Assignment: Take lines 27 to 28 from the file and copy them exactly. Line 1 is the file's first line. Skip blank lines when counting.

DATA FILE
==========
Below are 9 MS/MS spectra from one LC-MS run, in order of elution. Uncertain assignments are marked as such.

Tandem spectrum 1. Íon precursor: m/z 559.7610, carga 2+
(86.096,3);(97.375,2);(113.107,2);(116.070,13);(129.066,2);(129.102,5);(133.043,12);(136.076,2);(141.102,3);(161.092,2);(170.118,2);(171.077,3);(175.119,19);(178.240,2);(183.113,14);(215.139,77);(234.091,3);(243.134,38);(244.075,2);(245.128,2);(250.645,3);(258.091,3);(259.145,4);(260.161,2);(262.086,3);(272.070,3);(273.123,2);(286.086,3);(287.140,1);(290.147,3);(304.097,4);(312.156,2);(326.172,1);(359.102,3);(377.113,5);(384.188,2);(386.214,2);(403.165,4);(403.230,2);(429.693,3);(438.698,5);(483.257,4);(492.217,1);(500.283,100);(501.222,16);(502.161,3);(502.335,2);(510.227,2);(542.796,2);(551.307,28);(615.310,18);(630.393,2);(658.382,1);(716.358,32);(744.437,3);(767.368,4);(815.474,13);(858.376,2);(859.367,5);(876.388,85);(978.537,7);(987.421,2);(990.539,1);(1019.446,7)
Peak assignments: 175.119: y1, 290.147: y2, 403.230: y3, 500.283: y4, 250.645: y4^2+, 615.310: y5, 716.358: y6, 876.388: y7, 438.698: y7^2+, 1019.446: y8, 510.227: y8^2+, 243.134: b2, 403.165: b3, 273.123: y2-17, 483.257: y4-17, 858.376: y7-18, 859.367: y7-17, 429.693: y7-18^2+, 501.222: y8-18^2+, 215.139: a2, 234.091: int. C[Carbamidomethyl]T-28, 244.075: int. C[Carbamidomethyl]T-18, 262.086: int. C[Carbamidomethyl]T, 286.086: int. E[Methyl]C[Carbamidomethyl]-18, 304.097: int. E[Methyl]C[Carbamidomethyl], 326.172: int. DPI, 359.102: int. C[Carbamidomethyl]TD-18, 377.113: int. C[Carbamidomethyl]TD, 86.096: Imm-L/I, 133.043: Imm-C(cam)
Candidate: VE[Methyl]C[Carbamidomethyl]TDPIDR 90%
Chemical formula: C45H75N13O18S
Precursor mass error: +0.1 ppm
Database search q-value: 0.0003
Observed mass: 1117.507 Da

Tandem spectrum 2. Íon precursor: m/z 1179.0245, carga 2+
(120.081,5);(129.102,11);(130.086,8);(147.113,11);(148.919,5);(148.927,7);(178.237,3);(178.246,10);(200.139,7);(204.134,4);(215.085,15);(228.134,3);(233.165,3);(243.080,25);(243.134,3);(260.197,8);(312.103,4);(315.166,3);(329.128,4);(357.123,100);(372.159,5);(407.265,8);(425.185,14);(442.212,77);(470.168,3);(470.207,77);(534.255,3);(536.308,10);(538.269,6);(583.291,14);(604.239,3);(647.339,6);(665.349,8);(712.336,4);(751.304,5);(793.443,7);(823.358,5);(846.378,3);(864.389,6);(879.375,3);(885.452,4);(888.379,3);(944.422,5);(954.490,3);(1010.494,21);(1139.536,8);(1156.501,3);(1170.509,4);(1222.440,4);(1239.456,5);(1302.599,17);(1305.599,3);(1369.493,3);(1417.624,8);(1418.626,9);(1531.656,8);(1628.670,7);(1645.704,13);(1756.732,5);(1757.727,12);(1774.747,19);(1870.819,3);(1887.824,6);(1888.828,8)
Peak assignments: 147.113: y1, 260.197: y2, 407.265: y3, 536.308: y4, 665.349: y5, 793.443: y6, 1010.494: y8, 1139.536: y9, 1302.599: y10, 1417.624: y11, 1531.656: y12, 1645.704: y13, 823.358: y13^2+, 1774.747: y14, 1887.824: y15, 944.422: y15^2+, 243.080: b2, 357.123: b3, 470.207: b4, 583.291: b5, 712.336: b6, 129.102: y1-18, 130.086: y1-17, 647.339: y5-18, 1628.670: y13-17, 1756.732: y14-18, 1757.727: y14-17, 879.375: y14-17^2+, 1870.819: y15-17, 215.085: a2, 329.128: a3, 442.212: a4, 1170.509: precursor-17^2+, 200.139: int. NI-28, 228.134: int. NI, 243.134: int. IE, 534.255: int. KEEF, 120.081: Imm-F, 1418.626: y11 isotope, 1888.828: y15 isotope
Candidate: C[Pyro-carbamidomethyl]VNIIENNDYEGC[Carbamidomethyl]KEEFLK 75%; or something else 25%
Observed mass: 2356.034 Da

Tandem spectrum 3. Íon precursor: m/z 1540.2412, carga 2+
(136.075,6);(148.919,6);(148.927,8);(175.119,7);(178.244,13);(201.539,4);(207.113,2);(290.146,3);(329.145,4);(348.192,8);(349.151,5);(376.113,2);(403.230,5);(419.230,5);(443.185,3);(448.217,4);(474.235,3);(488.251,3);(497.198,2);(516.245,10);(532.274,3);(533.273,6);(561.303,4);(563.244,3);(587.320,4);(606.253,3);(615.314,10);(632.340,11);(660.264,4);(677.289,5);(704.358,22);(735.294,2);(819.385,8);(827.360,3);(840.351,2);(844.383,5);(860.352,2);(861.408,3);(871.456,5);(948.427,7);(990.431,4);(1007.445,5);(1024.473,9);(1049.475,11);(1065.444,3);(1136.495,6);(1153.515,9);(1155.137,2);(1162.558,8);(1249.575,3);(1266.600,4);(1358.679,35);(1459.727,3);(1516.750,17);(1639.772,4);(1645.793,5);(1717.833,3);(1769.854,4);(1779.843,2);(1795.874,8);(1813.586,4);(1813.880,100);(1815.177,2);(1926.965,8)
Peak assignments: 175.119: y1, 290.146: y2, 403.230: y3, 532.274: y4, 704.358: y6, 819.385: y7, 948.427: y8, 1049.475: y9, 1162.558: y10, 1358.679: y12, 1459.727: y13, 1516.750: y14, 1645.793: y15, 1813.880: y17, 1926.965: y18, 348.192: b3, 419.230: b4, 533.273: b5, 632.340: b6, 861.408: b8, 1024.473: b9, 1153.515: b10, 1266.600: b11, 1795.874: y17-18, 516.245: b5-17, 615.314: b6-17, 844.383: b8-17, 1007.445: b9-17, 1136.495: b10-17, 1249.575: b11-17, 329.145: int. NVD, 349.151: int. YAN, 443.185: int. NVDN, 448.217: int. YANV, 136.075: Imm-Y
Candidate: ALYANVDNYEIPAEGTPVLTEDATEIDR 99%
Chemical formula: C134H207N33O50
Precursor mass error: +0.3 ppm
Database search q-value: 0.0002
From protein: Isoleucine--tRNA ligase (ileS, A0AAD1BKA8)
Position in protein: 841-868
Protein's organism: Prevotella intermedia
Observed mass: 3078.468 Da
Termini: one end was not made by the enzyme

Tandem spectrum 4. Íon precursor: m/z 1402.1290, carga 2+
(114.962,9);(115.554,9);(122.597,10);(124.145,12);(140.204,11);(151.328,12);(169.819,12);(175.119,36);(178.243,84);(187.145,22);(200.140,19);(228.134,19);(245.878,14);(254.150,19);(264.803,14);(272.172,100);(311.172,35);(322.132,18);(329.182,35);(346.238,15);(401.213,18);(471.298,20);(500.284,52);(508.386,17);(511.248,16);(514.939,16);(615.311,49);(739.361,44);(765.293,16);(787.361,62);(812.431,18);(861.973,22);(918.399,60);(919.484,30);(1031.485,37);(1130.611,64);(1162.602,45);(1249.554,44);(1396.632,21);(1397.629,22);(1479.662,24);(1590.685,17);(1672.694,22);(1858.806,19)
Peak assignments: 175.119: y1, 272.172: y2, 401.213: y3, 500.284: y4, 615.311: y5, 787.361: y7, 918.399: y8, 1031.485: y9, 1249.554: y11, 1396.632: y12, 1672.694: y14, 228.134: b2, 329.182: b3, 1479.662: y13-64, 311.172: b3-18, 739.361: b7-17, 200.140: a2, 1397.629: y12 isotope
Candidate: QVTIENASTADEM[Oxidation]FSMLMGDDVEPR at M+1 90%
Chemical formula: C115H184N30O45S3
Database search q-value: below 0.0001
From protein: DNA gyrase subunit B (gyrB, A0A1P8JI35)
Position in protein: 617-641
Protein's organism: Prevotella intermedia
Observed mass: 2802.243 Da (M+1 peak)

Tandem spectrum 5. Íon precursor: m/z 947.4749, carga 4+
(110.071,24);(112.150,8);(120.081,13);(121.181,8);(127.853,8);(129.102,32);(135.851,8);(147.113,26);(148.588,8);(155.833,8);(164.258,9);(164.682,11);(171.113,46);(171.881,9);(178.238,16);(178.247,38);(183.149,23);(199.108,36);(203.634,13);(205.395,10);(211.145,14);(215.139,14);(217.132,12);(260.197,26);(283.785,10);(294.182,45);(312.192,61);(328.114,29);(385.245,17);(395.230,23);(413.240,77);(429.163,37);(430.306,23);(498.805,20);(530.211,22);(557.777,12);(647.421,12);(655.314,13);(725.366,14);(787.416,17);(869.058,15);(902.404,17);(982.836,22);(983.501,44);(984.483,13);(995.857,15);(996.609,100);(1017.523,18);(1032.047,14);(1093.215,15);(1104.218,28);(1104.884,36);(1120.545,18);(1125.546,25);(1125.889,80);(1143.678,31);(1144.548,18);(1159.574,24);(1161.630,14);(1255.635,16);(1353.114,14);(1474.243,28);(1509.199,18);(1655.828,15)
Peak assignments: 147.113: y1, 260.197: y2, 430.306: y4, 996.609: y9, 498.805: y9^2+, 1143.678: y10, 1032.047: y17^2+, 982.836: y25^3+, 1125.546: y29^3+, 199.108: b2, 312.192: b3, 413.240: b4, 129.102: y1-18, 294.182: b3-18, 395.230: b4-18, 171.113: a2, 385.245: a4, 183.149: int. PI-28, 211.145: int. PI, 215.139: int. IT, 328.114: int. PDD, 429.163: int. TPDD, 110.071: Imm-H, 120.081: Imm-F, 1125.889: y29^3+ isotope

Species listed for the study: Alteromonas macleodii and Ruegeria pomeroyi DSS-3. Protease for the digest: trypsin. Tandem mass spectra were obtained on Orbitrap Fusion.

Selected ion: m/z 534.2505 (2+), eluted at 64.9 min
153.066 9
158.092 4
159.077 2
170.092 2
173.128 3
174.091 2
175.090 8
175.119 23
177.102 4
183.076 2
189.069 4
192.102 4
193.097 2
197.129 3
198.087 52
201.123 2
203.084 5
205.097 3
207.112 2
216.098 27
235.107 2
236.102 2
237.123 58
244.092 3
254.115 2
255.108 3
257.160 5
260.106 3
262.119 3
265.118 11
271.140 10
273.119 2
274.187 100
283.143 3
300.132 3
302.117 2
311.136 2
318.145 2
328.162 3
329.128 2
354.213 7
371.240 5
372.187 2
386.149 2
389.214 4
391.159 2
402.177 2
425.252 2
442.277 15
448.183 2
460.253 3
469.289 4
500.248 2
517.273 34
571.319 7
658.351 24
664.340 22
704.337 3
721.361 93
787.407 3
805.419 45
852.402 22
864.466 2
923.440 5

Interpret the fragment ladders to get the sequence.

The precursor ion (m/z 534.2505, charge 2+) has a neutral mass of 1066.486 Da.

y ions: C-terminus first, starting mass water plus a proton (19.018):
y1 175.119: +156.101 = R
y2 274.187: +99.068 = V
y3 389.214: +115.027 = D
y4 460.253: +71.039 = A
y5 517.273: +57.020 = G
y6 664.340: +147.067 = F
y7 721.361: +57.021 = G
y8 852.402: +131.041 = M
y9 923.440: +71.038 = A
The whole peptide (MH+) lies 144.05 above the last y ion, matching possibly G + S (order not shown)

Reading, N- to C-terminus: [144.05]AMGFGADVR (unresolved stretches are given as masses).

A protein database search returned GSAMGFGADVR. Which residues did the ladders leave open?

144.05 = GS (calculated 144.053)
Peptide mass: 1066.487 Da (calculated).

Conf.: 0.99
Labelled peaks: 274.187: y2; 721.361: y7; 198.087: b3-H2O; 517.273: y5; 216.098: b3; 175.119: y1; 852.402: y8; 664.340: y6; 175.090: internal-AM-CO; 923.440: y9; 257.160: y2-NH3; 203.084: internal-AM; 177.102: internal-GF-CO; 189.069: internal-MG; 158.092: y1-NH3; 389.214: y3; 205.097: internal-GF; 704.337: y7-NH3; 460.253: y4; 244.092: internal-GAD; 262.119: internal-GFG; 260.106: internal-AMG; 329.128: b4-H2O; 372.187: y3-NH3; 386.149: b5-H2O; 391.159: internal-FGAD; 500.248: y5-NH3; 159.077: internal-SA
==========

Tandem spectrum 4. Íon precursor: m/z 1402.1290, carga 2+
(114.962,9);(115.554,9);(122.597,10);(124.145,12);(140.204,11);(151.328,12);(169.819,12);(175.119,36);(178.243,84);(187.145,22);(200.140,19);(228.134,19);(245.878,14);(254.150,19);(264.803,14);(272.172,100);(311.172,35);(322.132,18);(329.182,35);(346.238,15);(401.213,18);(471.298,20);(500.284,52);(508.386,17);(511.248,16);(514.939,16);(615.311,49);(739.361,44);(765.293,16);(787.361,62);(812.431,18);(861.973,22);(918.399,60);(919.484,30);(1031.485,37);(1130.611,64);(1162.602,45);(1249.554,44);(1396.632,21);(1397.629,22);(1479.662,24);(1590.685,17);(1672.694,22);(1858.806,19)